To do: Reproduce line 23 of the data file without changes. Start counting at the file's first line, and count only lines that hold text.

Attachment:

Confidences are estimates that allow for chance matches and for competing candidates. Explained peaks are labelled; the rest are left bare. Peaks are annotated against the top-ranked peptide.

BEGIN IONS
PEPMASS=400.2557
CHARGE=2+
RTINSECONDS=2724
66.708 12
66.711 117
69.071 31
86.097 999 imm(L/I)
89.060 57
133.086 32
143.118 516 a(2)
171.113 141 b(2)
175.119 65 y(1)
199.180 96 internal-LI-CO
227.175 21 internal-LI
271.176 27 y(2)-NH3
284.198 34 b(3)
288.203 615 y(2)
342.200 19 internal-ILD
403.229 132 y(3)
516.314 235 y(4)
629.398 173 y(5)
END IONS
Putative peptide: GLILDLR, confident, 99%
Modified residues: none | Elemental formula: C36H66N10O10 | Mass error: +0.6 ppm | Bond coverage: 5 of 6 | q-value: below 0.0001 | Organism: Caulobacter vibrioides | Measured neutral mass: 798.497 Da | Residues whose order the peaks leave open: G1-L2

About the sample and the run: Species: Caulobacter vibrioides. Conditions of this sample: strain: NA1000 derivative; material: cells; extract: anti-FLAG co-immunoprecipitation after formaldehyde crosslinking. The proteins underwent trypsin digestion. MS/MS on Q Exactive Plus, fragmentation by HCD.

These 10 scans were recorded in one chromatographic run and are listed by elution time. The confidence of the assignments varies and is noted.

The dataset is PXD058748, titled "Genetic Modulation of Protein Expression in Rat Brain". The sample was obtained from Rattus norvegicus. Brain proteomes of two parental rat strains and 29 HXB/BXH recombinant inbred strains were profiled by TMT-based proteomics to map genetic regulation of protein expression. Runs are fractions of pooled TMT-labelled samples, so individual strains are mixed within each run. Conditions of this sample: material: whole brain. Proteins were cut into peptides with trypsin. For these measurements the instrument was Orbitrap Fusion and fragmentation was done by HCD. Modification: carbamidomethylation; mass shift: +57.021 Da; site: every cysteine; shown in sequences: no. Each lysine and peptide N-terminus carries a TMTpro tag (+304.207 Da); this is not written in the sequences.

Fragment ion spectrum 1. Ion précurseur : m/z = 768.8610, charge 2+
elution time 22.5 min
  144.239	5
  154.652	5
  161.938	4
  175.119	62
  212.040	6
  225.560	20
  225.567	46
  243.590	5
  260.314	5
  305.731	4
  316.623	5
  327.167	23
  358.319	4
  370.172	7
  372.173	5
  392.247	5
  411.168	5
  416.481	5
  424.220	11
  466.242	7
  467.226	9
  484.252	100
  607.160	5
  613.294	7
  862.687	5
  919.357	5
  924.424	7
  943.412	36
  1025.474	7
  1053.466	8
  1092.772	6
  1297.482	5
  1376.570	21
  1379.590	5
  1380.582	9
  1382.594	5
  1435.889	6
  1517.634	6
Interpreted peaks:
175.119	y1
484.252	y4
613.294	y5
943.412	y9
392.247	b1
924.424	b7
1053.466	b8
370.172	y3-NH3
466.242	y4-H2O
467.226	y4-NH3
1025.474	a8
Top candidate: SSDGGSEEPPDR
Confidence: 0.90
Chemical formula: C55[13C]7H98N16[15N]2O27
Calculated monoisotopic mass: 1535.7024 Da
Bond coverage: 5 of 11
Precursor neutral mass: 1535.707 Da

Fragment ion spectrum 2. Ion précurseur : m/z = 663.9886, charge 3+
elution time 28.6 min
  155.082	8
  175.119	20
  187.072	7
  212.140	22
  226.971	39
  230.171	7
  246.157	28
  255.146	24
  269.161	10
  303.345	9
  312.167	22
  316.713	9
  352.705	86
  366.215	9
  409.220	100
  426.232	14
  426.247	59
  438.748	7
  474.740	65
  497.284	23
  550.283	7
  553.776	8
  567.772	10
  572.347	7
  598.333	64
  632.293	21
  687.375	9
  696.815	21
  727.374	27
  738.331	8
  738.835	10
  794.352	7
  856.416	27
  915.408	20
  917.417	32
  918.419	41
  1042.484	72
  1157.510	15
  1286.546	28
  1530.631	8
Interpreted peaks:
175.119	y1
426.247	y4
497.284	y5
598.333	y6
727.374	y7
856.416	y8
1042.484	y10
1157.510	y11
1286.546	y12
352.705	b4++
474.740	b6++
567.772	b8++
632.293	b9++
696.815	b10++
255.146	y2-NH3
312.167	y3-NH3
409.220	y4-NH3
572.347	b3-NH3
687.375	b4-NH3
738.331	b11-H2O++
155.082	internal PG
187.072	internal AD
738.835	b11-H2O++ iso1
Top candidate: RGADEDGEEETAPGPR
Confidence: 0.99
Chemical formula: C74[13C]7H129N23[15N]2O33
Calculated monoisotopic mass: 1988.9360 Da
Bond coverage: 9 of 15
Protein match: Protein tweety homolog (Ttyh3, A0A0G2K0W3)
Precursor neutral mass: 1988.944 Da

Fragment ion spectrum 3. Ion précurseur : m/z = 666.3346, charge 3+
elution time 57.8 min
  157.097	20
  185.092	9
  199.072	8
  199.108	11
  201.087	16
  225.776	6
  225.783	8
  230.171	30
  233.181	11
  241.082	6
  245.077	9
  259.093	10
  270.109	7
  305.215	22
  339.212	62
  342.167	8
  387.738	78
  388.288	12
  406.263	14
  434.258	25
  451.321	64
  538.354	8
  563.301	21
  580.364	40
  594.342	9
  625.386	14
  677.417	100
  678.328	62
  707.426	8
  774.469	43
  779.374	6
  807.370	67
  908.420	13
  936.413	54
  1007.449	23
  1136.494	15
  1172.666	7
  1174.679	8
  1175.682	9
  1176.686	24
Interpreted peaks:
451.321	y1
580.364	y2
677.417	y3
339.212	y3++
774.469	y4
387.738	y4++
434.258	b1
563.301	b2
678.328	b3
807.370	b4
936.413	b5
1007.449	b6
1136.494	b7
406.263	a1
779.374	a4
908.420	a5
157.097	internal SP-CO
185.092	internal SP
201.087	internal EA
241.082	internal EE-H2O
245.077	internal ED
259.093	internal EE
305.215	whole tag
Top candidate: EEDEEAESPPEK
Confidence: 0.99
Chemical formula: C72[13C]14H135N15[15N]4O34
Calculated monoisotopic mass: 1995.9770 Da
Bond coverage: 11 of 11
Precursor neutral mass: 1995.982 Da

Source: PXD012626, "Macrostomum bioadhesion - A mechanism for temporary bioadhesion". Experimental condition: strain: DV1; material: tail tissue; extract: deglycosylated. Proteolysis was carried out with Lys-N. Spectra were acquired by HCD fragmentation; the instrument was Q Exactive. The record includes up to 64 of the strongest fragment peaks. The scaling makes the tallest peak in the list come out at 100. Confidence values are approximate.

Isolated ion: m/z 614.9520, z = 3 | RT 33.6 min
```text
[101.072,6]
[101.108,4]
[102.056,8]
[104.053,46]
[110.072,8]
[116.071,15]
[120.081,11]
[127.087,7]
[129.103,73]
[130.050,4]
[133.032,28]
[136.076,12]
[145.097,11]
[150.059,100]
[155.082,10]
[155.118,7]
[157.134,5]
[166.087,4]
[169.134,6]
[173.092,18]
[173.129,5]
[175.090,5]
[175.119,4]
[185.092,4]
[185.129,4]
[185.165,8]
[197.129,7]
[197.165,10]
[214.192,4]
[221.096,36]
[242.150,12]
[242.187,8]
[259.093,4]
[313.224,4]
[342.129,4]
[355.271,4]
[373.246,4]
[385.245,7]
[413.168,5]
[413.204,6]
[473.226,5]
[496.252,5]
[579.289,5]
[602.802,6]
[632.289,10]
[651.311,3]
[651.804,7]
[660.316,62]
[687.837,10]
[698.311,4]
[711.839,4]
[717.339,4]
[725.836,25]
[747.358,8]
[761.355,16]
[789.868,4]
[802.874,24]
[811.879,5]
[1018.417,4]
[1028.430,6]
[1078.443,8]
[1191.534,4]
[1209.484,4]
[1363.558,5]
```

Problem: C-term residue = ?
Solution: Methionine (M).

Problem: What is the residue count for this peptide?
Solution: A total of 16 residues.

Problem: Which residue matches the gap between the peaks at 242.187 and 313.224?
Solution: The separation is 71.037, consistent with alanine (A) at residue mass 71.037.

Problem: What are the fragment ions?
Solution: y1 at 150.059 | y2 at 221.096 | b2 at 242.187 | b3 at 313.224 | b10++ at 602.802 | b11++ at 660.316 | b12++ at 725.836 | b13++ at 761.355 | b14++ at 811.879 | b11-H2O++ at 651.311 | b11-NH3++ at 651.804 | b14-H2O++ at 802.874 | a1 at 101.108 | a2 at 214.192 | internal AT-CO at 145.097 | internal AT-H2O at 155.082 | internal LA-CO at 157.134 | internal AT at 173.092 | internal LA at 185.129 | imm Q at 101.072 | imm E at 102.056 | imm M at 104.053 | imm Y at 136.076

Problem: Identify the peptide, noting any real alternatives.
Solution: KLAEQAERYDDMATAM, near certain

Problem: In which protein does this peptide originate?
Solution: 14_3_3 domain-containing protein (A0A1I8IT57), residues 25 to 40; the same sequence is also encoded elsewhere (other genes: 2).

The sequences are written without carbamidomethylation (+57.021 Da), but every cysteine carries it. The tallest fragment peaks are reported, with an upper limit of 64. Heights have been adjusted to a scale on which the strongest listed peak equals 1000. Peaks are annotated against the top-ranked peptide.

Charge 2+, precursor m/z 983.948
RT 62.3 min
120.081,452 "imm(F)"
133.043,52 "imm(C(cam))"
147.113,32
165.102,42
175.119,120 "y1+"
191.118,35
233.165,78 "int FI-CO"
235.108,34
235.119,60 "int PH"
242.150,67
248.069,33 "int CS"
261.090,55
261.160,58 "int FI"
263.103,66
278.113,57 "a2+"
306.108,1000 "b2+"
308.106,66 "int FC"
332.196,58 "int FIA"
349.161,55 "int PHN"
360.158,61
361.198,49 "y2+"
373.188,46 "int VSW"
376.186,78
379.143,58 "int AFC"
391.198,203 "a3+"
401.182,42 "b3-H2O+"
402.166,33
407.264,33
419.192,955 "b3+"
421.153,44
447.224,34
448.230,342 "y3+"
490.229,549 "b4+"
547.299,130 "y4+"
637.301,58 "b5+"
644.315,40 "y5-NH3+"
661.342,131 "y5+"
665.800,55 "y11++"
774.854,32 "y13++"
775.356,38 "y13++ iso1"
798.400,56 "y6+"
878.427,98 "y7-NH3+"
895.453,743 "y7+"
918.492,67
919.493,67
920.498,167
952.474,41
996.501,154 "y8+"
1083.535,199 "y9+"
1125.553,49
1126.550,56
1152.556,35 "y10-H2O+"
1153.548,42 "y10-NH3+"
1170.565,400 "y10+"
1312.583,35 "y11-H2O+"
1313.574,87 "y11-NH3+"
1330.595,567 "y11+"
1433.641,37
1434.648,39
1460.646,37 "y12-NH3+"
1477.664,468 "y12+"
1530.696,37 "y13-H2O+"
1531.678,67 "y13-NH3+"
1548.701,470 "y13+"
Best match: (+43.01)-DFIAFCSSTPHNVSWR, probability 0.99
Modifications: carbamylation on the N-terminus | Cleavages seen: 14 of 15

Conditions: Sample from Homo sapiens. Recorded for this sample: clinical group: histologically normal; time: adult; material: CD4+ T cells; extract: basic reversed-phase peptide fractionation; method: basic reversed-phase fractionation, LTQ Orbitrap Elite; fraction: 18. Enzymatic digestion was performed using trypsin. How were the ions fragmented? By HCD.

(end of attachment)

629.398 173 y(5)